Hypothermia

exposurehypothermiclow body temperaturecoldcold stresscold incapacitationH'''ypothermiafreeze to deathfreezes to deathparadoxical undressing
Hypothermia is defined as a body core temperature below 35.0 C in humans.wikipedia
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Hyperthermia

heat stresshyperthermicheat stroke
The opposite of hypothermia is hyperthermia, an increased body temperature due to failed thermoregulation.
The opposite is hypothermia, which occurs when the temperature drops below that required to maintain normal metabolism.

Frostbite

frostbittenfrost bitecold burn
Complications may include hypothermia or compartment syndrome.

Anorexia nervosa

anorexiaanorexicanorexics
Commonly this includes alcohol intoxication but may also include low blood sugar, anorexia, and advanced age. Hypothermia occurs frequently in major trauma, and is also observed in severe cases of anorexia nervosa.

Hypoglycemia

low blood sugarhypoglycaemiahypoglycemic
Commonly this includes alcohol intoxication but may also include low blood sugar, anorexia, and advanced age.
In newborns, hypoglycemia can produce irritability, jitters, myoclonic jerks, cyanosis, respiratory distress, apneic episodes, sweating, hypothermia, somnolence, hypotonia, refusal to feed, and seizures or "spells."

Confusion

mental confusionconfusedconfusing
In mild hypothermia there is shivering and mental confusion.

Cardiac arrest

sudden cardiac deathsudden deathcardiopulmonary arrest
In severe hypothermia, there may be paradoxical undressing, in which a person removes their clothing, as well as an increased risk of the heart stopping. For example, plunged into freezing seas, around 20% of victims die within two minutes from cold shock (uncontrolled rapid breathing, and gasping, causing water inhalation, massive increase in blood pressure and cardiac strain leading to cardiac arrest, and panic); another 50% die within 15–30 minutes from cold incapacitation (inability to use or control limbs and hands for swimming or gripping, as the body "protectively" shuts down the peripheral muscles of the limbs to protect its core).
Exceptions to this include certain cases with hypothermia or who have drowned.

Sepsis

septicaemiablood poisoningseptic
Thus, hypothermia risk factors include: substance abuse (including alcohol abuse), homelessness, any condition that affects judgment (such as hypoglycemia), the extremes of age, poor clothing, chronic medical conditions (such as hypothyroidism and sepsis), and living in a cold environment.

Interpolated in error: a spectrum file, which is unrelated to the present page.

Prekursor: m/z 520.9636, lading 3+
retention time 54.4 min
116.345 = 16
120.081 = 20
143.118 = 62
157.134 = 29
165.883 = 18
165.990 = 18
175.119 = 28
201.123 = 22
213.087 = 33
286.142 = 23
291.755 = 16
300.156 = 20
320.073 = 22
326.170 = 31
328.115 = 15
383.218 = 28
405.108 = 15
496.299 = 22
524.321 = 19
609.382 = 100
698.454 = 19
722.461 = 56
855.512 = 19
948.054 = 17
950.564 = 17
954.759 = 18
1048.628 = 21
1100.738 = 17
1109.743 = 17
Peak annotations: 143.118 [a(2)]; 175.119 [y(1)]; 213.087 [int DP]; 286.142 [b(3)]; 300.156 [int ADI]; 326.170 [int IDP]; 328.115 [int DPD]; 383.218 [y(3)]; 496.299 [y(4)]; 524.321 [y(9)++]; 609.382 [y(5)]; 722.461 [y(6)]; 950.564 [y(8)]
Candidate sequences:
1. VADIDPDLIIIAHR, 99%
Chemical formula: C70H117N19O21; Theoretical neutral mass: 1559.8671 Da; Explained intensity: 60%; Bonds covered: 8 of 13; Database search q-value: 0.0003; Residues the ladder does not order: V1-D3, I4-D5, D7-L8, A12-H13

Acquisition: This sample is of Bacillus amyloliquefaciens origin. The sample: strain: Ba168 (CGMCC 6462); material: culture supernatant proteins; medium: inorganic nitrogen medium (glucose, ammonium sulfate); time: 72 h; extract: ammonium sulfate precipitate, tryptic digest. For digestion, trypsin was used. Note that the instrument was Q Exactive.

In the very young, old, and people with a weakened immune system, there may be no symptoms of a specific infection and the body temperature may be low or normal, rather than high.

Vital signs

vital signvital statisticsvital function
Temperature depression (hypothermia) also needs to be evaluated.

Trauma triad of death

cyclelethal triadtrauma
Hypothermia occurs frequently in major trauma, and is also observed in severe cases of anorexia nervosa.
The trauma triad of death is a medical term describing the combination of hypothermia, acidosis and coagulopathy.

Sinking of the RMS Titanic

sinking of the RMS ''Titanicsinkingsinking of the ''Titanic
During the sinking of the Titanic, most people who entered the -2 C water died in 15–30 minutes.
Almost all those who jumped or fell into the water either drowned or died within minutes due to the effects of cold shock and incapacitation.

Underwater diving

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Hypothermia continues to be a major limitation to swimming or diving in cold water.
Hypothermia is reduced body temperature that happens when a body loses more heat than it generates.

Homelessness

homelesshomeless peoplehomeless person
Thus, hypothermia risk factors include: substance abuse (including alcohol abuse), homelessness, any condition that affects judgment (such as hypoglycemia), the extremes of age, poor clothing, chronic medical conditions (such as hypothyroidism and sepsis), and living in a cold environment.
There have been significant numbers of unsheltered persons dying of hypothermia, adding impetus to the trend of establishing warming centers as well as extending enumeration surveys with vulnerability indexes.

Cardiopulmonary resuscitation